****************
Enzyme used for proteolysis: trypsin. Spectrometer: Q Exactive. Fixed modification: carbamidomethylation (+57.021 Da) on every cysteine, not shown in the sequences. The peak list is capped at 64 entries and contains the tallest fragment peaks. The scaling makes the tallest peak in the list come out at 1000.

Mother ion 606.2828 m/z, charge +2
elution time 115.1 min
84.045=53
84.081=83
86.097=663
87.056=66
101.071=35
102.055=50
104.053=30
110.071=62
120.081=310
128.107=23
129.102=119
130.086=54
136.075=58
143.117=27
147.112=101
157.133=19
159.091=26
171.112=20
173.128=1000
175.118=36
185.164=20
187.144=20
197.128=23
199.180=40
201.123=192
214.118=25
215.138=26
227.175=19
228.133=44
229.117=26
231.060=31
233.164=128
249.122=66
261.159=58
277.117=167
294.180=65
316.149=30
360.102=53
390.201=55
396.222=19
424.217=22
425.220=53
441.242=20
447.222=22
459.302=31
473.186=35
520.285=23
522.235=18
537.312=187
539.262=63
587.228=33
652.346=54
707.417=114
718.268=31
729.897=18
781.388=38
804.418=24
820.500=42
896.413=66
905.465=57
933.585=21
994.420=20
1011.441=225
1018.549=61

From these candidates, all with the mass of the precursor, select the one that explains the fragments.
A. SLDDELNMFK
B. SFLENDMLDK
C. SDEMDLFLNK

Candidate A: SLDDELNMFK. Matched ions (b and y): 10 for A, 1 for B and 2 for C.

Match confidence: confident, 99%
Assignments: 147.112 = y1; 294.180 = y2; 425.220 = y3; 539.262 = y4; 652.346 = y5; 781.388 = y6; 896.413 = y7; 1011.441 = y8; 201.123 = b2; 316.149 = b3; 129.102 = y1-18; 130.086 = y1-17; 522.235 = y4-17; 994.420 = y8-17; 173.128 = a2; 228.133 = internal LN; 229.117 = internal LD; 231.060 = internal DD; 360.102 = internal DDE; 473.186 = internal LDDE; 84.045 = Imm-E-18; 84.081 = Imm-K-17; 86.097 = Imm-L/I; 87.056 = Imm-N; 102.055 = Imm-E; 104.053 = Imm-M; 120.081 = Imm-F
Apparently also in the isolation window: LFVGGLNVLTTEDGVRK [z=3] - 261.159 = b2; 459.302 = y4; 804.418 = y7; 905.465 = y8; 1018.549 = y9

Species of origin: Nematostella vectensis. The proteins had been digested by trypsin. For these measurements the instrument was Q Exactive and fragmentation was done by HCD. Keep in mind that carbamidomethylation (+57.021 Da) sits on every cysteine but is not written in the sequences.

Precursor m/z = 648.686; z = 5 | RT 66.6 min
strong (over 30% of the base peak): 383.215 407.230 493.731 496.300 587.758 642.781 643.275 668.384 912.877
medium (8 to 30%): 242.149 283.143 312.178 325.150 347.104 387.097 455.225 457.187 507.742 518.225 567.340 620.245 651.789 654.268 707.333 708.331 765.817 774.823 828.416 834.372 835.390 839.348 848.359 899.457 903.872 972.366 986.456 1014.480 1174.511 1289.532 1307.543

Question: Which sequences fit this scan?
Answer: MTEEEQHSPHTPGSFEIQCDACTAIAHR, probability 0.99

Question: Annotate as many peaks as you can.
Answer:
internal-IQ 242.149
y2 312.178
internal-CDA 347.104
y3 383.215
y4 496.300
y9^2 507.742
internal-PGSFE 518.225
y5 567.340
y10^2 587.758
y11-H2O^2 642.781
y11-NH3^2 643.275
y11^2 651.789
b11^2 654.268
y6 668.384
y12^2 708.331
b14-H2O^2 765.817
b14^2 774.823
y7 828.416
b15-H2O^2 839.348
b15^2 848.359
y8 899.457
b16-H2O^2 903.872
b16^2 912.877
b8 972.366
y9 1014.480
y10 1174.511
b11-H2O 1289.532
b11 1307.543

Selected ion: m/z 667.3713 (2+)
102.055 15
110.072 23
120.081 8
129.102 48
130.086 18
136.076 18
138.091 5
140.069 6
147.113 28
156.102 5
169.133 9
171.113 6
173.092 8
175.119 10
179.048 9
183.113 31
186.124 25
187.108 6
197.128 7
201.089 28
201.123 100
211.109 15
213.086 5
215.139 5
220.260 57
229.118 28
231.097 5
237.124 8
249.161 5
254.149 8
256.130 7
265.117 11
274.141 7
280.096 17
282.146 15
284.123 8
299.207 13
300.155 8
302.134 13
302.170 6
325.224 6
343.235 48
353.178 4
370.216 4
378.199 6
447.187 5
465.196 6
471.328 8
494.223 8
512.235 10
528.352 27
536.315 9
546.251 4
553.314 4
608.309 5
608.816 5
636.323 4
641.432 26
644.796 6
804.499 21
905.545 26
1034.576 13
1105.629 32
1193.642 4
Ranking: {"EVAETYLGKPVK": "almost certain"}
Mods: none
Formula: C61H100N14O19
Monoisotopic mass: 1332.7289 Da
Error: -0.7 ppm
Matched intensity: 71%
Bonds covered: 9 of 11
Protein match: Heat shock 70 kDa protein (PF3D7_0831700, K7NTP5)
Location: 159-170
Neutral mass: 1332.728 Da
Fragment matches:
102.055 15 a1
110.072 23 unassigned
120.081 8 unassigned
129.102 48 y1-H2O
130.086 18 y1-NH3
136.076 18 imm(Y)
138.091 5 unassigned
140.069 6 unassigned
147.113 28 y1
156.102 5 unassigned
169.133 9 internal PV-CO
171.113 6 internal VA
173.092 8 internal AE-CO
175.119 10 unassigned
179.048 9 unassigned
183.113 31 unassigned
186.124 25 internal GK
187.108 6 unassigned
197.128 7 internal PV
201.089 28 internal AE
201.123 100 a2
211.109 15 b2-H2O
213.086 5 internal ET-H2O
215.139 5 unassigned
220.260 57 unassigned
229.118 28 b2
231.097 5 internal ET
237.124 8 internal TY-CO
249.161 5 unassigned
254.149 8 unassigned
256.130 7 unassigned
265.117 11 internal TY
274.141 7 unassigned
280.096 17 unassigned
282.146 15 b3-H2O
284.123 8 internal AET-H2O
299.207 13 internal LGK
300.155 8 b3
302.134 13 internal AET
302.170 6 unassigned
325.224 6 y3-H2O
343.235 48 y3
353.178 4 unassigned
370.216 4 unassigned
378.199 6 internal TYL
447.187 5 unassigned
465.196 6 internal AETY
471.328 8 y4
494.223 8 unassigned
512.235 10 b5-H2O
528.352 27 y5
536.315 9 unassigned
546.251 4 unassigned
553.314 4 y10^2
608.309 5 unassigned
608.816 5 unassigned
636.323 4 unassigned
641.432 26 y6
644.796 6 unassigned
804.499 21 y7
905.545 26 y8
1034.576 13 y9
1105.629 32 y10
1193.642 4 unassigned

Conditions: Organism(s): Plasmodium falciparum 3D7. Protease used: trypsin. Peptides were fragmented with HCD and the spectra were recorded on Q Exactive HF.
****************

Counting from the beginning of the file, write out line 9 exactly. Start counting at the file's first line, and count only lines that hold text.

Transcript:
102.055=50